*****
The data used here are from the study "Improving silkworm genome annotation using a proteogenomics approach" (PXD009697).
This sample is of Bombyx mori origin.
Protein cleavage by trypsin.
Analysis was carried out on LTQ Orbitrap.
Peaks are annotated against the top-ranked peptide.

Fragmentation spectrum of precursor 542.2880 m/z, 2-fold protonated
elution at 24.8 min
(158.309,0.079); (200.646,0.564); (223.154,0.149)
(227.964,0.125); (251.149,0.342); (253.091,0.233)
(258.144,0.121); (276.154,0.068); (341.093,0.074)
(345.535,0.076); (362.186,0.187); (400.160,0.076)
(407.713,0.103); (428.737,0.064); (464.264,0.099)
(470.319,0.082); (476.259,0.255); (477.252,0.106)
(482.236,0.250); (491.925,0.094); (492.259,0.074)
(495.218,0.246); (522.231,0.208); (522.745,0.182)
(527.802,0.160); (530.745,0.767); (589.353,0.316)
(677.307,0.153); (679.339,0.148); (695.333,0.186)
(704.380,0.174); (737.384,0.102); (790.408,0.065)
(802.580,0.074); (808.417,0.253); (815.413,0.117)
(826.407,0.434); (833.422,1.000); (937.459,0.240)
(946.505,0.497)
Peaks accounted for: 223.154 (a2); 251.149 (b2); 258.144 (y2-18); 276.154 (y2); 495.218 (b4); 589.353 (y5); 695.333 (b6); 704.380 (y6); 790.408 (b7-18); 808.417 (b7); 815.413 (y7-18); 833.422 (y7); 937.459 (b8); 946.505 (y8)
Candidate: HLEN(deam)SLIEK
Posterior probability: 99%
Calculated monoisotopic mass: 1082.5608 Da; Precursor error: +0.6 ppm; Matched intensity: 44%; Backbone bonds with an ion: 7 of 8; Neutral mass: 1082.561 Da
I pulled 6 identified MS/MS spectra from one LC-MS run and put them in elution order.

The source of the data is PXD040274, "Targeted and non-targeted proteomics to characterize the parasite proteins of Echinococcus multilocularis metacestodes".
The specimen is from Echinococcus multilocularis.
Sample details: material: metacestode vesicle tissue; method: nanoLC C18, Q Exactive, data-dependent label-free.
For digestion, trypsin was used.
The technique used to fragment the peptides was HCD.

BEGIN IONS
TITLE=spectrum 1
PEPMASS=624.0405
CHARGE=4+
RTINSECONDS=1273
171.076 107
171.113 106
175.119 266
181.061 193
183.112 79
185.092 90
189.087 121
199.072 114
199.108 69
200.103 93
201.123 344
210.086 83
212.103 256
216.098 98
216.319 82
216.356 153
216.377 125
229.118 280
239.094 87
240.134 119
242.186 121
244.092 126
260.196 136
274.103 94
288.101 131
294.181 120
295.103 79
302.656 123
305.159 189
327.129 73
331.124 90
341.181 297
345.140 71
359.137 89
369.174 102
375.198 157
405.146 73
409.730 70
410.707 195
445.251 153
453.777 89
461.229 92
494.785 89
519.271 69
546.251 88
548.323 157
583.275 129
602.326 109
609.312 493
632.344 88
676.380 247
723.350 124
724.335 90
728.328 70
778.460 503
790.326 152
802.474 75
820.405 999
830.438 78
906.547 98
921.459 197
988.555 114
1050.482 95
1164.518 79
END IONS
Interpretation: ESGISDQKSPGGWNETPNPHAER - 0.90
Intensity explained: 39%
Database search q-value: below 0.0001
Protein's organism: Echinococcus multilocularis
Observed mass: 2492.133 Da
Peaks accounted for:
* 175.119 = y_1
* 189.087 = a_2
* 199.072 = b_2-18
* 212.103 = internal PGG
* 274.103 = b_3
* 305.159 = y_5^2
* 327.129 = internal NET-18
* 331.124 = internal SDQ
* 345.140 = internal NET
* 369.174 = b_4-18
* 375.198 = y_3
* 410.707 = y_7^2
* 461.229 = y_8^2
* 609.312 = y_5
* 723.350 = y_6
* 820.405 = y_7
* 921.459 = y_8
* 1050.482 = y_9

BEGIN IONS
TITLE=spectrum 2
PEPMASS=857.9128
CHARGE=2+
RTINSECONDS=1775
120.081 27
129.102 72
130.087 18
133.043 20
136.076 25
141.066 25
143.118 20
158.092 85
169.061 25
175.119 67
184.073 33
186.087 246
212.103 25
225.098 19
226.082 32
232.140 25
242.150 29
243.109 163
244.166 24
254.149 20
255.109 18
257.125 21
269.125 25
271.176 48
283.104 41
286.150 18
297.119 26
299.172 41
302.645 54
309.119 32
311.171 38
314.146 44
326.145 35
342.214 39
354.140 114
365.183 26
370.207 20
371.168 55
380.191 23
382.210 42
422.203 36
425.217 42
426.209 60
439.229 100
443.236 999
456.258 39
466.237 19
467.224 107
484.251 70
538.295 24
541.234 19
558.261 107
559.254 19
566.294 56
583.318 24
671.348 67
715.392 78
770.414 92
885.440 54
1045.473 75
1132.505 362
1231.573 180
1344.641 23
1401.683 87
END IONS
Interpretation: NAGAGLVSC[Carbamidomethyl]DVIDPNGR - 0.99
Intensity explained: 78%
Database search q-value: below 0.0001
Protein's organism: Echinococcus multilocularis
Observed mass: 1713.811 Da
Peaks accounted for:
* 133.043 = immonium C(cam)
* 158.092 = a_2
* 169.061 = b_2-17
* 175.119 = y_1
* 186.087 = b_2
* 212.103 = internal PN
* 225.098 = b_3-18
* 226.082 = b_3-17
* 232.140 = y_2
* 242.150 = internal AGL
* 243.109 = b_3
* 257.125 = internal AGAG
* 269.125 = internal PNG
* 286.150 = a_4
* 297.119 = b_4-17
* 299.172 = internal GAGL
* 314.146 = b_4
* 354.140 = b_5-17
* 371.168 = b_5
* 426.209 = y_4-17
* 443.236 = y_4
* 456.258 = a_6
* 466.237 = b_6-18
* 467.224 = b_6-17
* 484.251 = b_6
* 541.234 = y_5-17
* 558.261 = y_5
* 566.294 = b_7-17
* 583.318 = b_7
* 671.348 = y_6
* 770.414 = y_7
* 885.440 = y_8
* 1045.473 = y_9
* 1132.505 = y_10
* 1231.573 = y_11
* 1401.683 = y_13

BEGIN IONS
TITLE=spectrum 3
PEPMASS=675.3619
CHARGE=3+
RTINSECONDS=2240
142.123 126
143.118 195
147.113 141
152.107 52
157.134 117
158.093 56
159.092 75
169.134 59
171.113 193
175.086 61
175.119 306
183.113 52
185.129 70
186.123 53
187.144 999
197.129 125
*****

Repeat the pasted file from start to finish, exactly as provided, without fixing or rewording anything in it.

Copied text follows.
The data used here are from the study "Improving silkworm genome annotation using a proteogenomics approach" (PXD009697).
This sample is of Bombyx mori origin.
Protein cleavage by trypsin.
Analysis was carried out on LTQ Orbitrap.
Peaks are annotated against the top-ranked peptide.

Fragmentation spectrum of precursor 542.2880 m/z, 2-fold protonated
elution at 24.8 min
(158.309,0.079); (200.646,0.564); (223.154,0.149)
(227.964,0.125); (251.149,0.342); (253.091,0.233)
(258.144,0.121); (276.154,0.068); (341.093,0.074)
(345.535,0.076); (362.186,0.187); (400.160,0.076)
(407.713,0.103); (428.737,0.064); (464.264,0.099)
(470.319,0.082); (476.259,0.255); (477.252,0.106)
(482.236,0.250); (491.925,0.094); (492.259,0.074)
(495.218,0.246); (522.231,0.208); (522.745,0.182)
(527.802,0.160); (530.745,0.767); (589.353,0.316)
(677.307,0.153); (679.339,0.148); (695.333,0.186)
(704.380,0.174); (737.384,0.102); (790.408,0.065)
(802.580,0.074); (808.417,0.253); (815.413,0.117)
(826.407,0.434); (833.422,1.000); (937.459,0.240)
(946.505,0.497)
Peaks accounted for: 223.154 (a2); 251.149 (b2); 258.144 (y2-18); 276.154 (y2); 495.218 (b4); 589.353 (y5); 695.333 (b6); 704.380 (y6); 790.408 (b7-18); 808.417 (b7); 815.413 (y7-18); 833.422 (y7); 937.459 (b8); 946.505 (y8)
Candidate: HLEN(deam)SLIEK
Posterior probability: 99%
Calculated monoisotopic mass: 1082.5608 Da; Precursor error: +0.6 ppm; Matched intensity: 44%; Backbone bonds with an ion: 7 of 8; Neutral mass: 1082.561 Da
I pulled 6 identified MS/MS spectra from one LC-MS run and put them in elution order.

The source of the data is PXD040274, "Targeted and non-targeted proteomics to characterize the parasite proteins of Echinococcus multilocularis metacestodes".
The specimen is from Echinococcus multilocularis.
Sample details: material: metacestode vesicle tissue; method: nanoLC C18, Q Exactive, data-dependent label-free.
For digestion, trypsin was used.
The technique used to fragment the peptides was HCD.

BEGIN IONS
TITLE=spectrum 1
PEPMASS=624.0405
CHARGE=4+
RTINSECONDS=1273
171.076 107
171.113 106
175.119 266
181.061 193
183.112 79
185.092 90
189.087 121
199.072 114
199.108 69
200.103 93
201.123 344
210.086 83
212.103 256
216.098 98
216.319 82
216.356 153
216.377 125
229.118 280
239.094 87
240.134 119
242.186 121
244.092 126
260.196 136
274.103 94
288.101 131
294.181 120
295.103 79
302.656 123
305.159 189
327.129 73
331.124 90
341.181 297
345.140 71
359.137 89
369.174 102
375.198 157
405.146 73
409.730 70
410.707 195
445.251 153
453.777 89
461.229 92
494.785 89
519.271 69
546.251 88
548.323 157
583.275 129
602.326 109
609.312 493
632.344 88
676.380 247
723.350 124
724.335 90
728.328 70
778.460 503
790.326 152
802.474 75
820.405 999
830.438 78
906.547 98
921.459 197
988.555 114
1050.482 95
1164.518 79
END IONS
Interpretation: ESGISDQKSPGGWNETPNPHAER - 0.90
Intensity explained: 39%
Database search q-value: below 0.0001
Protein's organism: Echinococcus multilocularis
Observed mass: 2492.133 Da
Peaks accounted for:
* 175.119 = y_1
* 189.087 = a_2
* 199.072 = b_2-18
* 212.103 = internal PGG
* 274.103 = b_3
* 305.159 = y_5^2
* 327.129 = internal NET-18
* 331.124 = internal SDQ
* 345.140 = internal NET
* 369.174 = b_4-18
* 375.198 = y_3
* 410.707 = y_7^2
* 461.229 = y_8^2
* 609.312 = y_5
* 723.350 = y_6
* 820.405 = y_7
* 921.459 = y_8
* 1050.482 = y_9

BEGIN IONS
TITLE=spectrum 2
PEPMASS=857.9128
CHARGE=2+
RTINSECONDS=1775
120.081 27
129.102 72
130.087 18
133.043 20
136.076 25
141.066 25
143.118 20
158.092 85
169.061 25
175.119 67
184.073 33
186.087 246
212.103 25
225.098 19
226.082 32
232.140 25
242.150 29
243.109 163
244.166 24
254.149 20
255.109 18
257.125 21
269.125 25
271.176 48
283.104 41
286.150 18
297.119 26
299.172 41
302.645 54
309.119 32
311.171 38
314.146 44
326.145 35
342.214 39
354.140 114
365.183 26
370.207 20
371.168 55
380.191 23
382.210 42
422.203 36
425.217 42
426.209 60
439.229 100
443.236 999
456.258 39
466.237 19
467.224 107
484.251 70
538.295 24
541.234 19
558.261 107
559.254 19
566.294 56
583.318 24
671.348 67
715.392 78
770.414 92
885.440 54
1045.473 75
1132.505 362
1231.573 180
1344.641 23
1401.683 87
END IONS
Interpretation: NAGAGLVSC[Carbamidomethyl]DVIDPNGR - 0.99
Intensity explained: 78%
Database search q-value: below 0.0001
Protein's organism: Echinococcus multilocularis
Observed mass: 1713.811 Da
Peaks accounted for:
* 133.043 = immonium C(cam)
* 158.092 = a_2
* 169.061 = b_2-17
* 175.119 = y_1
* 186.087 = b_2
* 212.103 = internal PN
* 225.098 = b_3-18
* 226.082 = b_3-17
* 232.140 = y_2
* 242.150 = internal AGL
* 243.109 = b_3
* 257.125 = internal AGAG
* 269.125 = internal PNG
* 286.150 = a_4
* 297.119 = b_4-17
* 299.172 = internal GAGL
* 314.146 = b_4
* 354.140 = b_5-17
* 371.168 = b_5
* 426.209 = y_4-17
* 443.236 = y_4
* 456.258 = a_6
* 466.237 = b_6-18
* 467.224 = b_6-17
* 484.251 = b_6
* 541.234 = y_5-17
* 558.261 = y_5
* 566.294 = b_7-17
* 583.318 = b_7
* 671.348 = y_6
* 770.414 = y_7
* 885.440 = y_8
* 1045.473 = y_9
* 1132.505 = y_10
* 1231.573 = y_11
* 1401.683 = y_13

BEGIN IONS
TITLE=spectrum 3
PEPMASS=675.3619
CHARGE=3+
RTINSECONDS=2240
142.123 126
143.118 195
147.113 141
152.107 52
157.134 117
158.093 56
159.092 75
169.134 59
171.113 193
175.086 61
175.119 306
183.113 52
185.129 70
186.123 53
187.144 999
197.129 125